Usually backups are understood to be secondary fallbacks, rather than generating over fifteen times(!) the output of the supposedly primary wind plants.
Re: ...an addendum to the above...
The main problem with the ECHR is that it is drafted from a completely different tradition of law at odds with our own.
We start off with the assumption that you a free to do anything, but those things that are restricted by law.
The ECHR was written for restrictive contentinal systems of law largely written by an emperor who conquered the majority of europe, and it starts from with the assumption that you have no rights other than those granted by his laws.
The two cannot reasonably co-exist which is why so much of the ECHR is a problem when things that create rights such as "you have the right to a private life" is dropped into UK law where it is assumed that you had those rights.
Frankly, if the politicans were sensible then they'd draft two sets of every law for the differing legal systems. But they don't, and then gaze at the horrific mess it creates in surprise.
Re: After only three years?
Given that Lockheed Martin make the F35, and Boeing are one of their competitors without involvement on the project i'd say it's somewhat unlikely that the Chinese have plans for the F35 from Boeing. They could be assumed to have anything on this list though:-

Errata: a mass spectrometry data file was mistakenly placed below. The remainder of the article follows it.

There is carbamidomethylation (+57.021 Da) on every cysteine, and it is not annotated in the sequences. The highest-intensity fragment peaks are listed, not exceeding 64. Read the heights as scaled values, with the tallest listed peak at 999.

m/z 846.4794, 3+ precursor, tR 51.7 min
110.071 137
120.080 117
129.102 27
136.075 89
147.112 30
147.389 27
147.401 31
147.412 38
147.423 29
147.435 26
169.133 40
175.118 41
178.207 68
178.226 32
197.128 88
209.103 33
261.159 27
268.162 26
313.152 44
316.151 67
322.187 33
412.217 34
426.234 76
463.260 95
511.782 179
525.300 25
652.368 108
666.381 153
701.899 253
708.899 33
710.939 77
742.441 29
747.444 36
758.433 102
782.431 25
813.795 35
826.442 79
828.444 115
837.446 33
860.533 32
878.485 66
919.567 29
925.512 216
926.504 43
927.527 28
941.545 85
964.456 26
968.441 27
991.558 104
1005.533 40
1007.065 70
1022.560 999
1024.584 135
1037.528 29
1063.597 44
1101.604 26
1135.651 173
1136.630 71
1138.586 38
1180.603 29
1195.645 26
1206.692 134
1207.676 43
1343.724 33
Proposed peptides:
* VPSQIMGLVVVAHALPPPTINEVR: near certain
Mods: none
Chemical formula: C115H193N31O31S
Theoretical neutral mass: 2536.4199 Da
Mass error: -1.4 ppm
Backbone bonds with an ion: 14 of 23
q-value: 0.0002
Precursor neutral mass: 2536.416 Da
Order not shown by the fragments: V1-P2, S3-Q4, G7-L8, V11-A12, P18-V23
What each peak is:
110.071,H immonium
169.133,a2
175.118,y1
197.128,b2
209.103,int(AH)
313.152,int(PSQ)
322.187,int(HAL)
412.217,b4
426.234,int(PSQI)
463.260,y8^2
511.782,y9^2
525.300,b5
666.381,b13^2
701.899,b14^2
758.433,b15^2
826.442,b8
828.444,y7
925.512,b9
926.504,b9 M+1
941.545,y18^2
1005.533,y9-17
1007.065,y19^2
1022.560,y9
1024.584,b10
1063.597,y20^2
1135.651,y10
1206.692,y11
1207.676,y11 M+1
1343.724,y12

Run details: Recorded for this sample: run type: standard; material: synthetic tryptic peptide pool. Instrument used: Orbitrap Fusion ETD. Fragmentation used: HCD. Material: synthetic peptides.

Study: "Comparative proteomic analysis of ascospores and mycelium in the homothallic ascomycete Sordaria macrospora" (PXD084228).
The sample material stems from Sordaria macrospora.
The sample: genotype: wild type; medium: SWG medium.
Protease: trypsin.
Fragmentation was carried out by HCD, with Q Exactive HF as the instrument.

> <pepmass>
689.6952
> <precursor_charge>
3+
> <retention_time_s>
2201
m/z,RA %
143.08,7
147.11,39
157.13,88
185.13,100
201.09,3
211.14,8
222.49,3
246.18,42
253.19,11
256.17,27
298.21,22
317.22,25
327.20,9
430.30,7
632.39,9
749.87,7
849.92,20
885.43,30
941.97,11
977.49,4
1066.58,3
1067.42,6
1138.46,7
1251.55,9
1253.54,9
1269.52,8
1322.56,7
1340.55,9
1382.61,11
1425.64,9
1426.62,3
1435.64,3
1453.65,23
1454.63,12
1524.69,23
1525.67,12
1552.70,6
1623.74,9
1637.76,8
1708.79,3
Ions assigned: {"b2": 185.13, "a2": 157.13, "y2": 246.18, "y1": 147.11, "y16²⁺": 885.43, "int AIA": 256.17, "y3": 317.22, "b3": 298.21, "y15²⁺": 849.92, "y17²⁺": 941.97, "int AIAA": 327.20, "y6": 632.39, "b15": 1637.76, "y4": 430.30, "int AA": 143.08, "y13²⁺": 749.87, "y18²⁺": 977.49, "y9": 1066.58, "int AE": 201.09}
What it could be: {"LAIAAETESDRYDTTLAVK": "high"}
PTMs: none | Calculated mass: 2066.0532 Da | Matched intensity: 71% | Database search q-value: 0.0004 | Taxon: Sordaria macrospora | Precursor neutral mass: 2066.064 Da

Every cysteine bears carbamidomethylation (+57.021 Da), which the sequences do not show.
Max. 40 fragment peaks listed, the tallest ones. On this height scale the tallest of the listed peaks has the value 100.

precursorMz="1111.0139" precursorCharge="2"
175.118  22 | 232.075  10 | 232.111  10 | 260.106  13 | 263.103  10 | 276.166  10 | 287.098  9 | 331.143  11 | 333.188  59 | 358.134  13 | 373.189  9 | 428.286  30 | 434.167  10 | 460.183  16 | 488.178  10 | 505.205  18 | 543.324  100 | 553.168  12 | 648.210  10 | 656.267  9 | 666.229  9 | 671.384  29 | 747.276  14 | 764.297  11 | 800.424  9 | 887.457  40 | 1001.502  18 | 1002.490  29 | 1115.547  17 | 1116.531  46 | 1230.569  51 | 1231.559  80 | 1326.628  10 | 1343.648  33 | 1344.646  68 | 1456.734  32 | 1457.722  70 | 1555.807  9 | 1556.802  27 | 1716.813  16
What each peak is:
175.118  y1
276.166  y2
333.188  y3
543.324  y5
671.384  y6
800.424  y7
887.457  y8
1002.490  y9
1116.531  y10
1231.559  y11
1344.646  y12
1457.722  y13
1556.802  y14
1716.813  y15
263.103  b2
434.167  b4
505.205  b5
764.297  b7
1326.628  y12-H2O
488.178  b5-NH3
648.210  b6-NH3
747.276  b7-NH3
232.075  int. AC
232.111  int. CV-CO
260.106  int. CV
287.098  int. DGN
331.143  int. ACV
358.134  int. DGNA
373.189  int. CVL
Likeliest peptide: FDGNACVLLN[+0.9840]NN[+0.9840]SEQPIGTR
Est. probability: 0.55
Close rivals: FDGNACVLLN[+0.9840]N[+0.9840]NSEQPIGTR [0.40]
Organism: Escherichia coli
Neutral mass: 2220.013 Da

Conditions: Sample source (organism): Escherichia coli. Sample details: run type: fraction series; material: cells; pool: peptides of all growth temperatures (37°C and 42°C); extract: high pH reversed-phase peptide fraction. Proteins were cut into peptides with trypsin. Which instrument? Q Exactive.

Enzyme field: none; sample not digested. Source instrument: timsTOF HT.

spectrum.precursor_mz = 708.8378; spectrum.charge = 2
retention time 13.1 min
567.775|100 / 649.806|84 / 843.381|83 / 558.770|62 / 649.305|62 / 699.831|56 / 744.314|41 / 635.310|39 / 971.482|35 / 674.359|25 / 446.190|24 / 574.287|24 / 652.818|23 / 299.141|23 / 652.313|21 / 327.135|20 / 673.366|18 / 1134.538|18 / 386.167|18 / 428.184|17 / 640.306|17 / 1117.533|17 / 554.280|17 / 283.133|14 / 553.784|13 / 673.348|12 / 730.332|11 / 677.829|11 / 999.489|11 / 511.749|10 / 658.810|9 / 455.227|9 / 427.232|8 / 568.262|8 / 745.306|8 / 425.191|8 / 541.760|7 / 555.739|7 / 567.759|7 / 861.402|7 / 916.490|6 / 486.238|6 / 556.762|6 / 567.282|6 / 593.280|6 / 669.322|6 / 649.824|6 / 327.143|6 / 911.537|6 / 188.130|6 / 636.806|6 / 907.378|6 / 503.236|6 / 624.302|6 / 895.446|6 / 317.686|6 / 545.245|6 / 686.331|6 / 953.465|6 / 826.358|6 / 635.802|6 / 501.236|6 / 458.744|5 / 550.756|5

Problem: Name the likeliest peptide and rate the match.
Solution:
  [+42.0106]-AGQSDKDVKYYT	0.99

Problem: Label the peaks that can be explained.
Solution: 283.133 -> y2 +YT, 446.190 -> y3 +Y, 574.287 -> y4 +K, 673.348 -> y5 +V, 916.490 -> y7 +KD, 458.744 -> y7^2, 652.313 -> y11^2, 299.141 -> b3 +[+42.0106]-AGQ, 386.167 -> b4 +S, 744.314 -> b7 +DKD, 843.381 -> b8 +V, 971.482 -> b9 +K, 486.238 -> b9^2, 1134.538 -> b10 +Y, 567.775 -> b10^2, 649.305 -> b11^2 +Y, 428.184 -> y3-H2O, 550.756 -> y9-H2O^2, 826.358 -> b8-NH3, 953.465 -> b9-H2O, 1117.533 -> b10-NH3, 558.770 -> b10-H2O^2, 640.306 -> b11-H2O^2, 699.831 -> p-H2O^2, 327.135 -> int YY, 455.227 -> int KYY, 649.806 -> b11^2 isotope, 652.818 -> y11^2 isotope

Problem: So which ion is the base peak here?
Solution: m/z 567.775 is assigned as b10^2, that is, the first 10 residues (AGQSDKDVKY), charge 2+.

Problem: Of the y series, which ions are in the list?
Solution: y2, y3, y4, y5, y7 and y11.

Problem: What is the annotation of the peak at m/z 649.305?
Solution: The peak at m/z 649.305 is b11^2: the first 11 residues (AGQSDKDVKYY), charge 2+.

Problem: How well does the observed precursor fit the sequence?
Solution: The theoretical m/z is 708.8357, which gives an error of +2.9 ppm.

The interesting ones seem to be the F15 & F18, neither of which are stealth aircraft and frankly given how much things have moved on in the 44 years since the F15 was released i'm not entirely convinced that it would be where I would start from if developing a modern fighter.
Re: no prizes for good guess
Frankly, I think it would be nice to have a grown up debate as to what should, and should not be able to be accessed remotely at all.
My view is that the answer to that is something similar to Asimov's first law. "A <system> may not injure a human being or, through inaction, allow a human being to come to harm."
The ability to remotely access a car's control systems via a sodding radio's bluetooth/wifi and disable control inputs from the driver (like steering or brakes) should be burned with fire along with the people who allowed the basic system design. Industrial processes and in general anything that can cause harm should be air gapped in the same way the control systems in nuclear power plans are.